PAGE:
Since 2005 the government has been funding programs to encourage people to marry. The original budget of the program was $750 million dollars. One aspect of this program is an advertising campaign intended to promote the idea of marriage. This operation has a budget of $1.25 million a year and is currently funded for four years. In light of the economic woes, it strikes some people as wasting money. Obviously, the folks who are getting the tax dollars dumped into their bank accounts to promote marriage do not consider it a waste, but they would be a rather biased group.
The two main motivations (aside from financial) for this promotion are that marriage rates are down and that it is alleged that the state has an interest in people getting married.
It is true that marriage rates have declined. In 1986 the marriage rate was 10 marriages per 1,000 people. Currently, the number is put at 7.1 per 1,000 people. This is a slight decline, but is still a decline. Whether this is something the state should do something about is, of course, another matter.
As noted above, spending even a mere $5 million on an advertising campaign for marriage seems wasteful in these tough economic times. While it might seem like a drop in the sea of federal spending, that money would go a long way if properly spent. As such, it can be seen as a bad idea.
There is also the question of whether the state has any business promoting marriage. On one hand, marriage is supposed to have various benefits for people and it can be argued that the state should encourage people to do what is good for them. After all, the state does try to motivate people to be healthy. Of course, that merely raises the question of whether the state should be doing that sort of thing as well. On the other hand, marriage would seem to be a personal choice and one that the state should not be pushing.
Two related concerns are whether there is any need to advertise the benefits of marriage and whether such advertising will work or not. People are, presumably, aware that marriage is an option and most people are probably vaguely aware of the alleged benefits of marriage. As such, it is not clear that the advertising is needed. Further, it is not clear that such advertising will deliver an adequate return. Will people who would otherwise remain single chose to marry because of the advertising? This seems unlikely in most cases. After all, it seems unlikely that people are against marriage because they are simply unaware of the alleged benefits and that they would be more inclined to do so on the basis of a government ad. It would also be instructive to consider other governmental advertising campaigns and their level of success.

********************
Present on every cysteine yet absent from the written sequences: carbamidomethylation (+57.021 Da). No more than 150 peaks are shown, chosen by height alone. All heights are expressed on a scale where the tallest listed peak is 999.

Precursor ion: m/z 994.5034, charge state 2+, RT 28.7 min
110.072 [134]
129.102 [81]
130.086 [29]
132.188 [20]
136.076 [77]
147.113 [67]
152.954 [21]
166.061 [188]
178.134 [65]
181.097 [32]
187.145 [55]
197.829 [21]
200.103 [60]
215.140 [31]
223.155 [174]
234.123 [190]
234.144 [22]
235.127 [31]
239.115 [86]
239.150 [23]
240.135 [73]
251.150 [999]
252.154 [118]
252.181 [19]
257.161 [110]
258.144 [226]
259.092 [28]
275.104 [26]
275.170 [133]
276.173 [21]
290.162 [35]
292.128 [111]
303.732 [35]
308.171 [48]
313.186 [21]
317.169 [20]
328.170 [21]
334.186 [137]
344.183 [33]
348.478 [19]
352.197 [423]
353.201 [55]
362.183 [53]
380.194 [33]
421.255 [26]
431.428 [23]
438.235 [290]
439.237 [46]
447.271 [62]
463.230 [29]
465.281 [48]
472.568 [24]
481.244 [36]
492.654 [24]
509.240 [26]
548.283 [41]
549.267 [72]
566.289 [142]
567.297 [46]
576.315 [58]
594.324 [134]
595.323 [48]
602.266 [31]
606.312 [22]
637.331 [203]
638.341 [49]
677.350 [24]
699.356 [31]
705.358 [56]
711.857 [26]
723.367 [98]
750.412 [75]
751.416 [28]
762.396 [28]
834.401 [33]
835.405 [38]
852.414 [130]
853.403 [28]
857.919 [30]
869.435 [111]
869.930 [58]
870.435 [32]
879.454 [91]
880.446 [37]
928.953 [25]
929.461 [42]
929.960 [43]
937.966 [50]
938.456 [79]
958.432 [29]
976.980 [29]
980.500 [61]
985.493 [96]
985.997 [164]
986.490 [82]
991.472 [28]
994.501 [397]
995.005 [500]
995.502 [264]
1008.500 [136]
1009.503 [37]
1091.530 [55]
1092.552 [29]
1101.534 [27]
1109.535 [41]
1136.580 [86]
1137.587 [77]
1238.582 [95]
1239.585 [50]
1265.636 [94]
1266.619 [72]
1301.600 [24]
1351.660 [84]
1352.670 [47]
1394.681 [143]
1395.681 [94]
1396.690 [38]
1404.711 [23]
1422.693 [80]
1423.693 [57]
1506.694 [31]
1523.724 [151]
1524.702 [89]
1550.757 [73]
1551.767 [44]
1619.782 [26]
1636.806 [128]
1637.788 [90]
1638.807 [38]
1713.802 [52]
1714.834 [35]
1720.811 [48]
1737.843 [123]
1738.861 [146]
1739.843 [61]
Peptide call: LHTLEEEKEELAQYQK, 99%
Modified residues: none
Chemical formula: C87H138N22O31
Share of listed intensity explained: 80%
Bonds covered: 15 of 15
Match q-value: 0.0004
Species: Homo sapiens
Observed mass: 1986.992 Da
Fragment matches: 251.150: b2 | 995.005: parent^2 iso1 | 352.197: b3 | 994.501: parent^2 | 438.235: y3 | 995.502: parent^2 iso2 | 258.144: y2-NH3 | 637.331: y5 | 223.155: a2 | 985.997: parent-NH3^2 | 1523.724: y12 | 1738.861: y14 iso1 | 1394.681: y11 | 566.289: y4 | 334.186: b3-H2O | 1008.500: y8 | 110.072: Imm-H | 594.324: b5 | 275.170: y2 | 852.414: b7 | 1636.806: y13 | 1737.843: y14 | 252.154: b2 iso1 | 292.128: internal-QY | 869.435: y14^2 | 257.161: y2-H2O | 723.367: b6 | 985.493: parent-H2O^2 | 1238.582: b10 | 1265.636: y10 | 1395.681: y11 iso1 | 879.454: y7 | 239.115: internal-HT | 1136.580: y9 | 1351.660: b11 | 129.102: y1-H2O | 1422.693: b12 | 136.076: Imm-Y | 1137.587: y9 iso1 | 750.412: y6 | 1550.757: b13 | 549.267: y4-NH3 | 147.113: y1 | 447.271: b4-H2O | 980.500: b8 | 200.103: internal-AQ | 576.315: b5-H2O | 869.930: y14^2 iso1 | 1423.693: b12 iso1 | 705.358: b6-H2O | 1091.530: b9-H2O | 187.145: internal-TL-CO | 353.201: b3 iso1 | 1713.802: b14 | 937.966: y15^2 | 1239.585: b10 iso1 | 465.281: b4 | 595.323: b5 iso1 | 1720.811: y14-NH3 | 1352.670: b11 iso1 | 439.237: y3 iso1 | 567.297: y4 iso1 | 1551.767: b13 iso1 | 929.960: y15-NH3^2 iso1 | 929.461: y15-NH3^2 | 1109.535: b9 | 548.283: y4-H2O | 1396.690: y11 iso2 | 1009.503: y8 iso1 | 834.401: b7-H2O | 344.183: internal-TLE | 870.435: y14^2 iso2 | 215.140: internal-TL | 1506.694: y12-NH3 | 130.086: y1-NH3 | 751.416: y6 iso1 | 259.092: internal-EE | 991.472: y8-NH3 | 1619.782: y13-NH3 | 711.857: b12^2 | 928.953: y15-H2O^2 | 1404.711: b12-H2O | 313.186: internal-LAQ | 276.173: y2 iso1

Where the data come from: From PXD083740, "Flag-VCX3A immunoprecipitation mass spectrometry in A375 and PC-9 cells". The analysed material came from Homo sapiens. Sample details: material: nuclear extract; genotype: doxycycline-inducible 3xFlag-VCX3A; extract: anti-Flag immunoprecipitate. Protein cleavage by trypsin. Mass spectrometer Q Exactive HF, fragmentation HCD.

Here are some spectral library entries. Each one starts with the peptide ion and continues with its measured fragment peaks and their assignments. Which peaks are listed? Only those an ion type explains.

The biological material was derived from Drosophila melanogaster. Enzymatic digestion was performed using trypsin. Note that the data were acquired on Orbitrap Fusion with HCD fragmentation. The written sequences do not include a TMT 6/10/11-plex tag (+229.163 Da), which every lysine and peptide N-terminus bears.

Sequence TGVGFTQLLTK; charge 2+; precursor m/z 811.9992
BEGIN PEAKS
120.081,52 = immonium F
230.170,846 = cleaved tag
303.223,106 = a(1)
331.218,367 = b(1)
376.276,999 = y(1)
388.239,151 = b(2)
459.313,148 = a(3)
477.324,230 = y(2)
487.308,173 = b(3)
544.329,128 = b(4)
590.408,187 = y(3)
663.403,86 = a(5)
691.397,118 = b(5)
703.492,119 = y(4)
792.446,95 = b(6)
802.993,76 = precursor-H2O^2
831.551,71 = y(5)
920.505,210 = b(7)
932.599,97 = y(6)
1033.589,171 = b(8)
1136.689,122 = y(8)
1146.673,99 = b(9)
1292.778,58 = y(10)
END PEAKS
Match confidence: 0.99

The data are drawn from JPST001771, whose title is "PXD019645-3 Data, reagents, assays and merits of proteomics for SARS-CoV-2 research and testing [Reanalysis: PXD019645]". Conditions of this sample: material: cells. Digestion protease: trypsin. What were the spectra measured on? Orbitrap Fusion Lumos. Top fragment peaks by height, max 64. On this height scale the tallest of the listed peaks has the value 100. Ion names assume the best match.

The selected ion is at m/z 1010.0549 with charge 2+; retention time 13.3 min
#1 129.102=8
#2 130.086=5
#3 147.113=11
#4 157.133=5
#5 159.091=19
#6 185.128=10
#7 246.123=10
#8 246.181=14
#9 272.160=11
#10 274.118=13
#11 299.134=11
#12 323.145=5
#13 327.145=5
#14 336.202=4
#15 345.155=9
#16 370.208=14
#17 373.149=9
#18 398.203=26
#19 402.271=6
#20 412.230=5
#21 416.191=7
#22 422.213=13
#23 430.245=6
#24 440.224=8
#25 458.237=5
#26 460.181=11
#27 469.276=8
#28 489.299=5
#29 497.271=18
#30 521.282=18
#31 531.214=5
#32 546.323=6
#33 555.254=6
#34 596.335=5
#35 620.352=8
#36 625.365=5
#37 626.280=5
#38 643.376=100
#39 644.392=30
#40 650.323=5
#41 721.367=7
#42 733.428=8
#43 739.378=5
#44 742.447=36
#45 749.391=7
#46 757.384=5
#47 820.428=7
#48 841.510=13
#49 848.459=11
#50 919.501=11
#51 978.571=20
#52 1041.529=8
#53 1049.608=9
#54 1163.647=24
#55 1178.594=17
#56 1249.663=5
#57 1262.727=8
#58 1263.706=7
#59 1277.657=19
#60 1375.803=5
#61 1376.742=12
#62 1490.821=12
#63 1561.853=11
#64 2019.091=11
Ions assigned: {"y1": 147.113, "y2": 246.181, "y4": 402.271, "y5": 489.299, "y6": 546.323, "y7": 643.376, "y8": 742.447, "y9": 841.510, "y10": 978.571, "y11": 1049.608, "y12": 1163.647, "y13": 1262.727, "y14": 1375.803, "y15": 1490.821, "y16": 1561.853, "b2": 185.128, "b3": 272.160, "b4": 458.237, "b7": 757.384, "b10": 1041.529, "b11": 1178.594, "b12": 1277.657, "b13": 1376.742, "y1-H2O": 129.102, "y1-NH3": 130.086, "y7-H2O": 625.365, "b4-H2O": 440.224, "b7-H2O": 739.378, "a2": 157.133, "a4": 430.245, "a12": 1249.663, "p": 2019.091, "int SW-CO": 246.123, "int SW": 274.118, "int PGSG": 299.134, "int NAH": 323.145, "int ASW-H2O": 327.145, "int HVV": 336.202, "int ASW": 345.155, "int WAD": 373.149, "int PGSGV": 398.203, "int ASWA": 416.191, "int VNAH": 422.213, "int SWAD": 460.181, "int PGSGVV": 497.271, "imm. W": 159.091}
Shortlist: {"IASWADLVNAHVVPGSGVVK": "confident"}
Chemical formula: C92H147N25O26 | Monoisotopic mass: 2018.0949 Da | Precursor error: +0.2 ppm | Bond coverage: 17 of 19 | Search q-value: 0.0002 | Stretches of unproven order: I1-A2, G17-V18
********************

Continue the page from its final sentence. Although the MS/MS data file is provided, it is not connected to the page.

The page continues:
It can, however, be countered that advertising does work to sell products and that marriage should be no exception. Also, perhaps there are some people who will chose to marry either after a rational calculation of the benefits they learn about or because they are swayed by the advertising. However, I suspect that the factors that are (allegedly) pushing down the marriage rate are considerably stronger than the power of government advertising. Ironically, there seems to be a huge demand for marriage among same sex couples. If the state is so concerned about boosting the marriage rate, then there seems to be an obvious solution.
The government can, of course, promote marriage by offering even more benefits to married couples such as tax incentives and perhaps some free stuff. Of course, that would seem to be unfair to people who chose to remain single.
As to why the state has an interest in marriage, the obvious answer is that it does not. This is because the state is a mere fiction. Specific people have an interest in marriage for various reasons and that is what the state’s alleged interest boils down to. Some people push marriage on religious and other normative grounds. Other people push it based on the alleged social and individual goods. Of course, if marriage is so good and valuable, then there would really be little need for tax payer money to be used to promote it.
My own view is that the state should make me an offer. I’ll start the process by asking for a better tax break, a tax refund, a mortgage credit, and a year of World of Warcraft. Naturally, my wife-to-be will have her own expectations.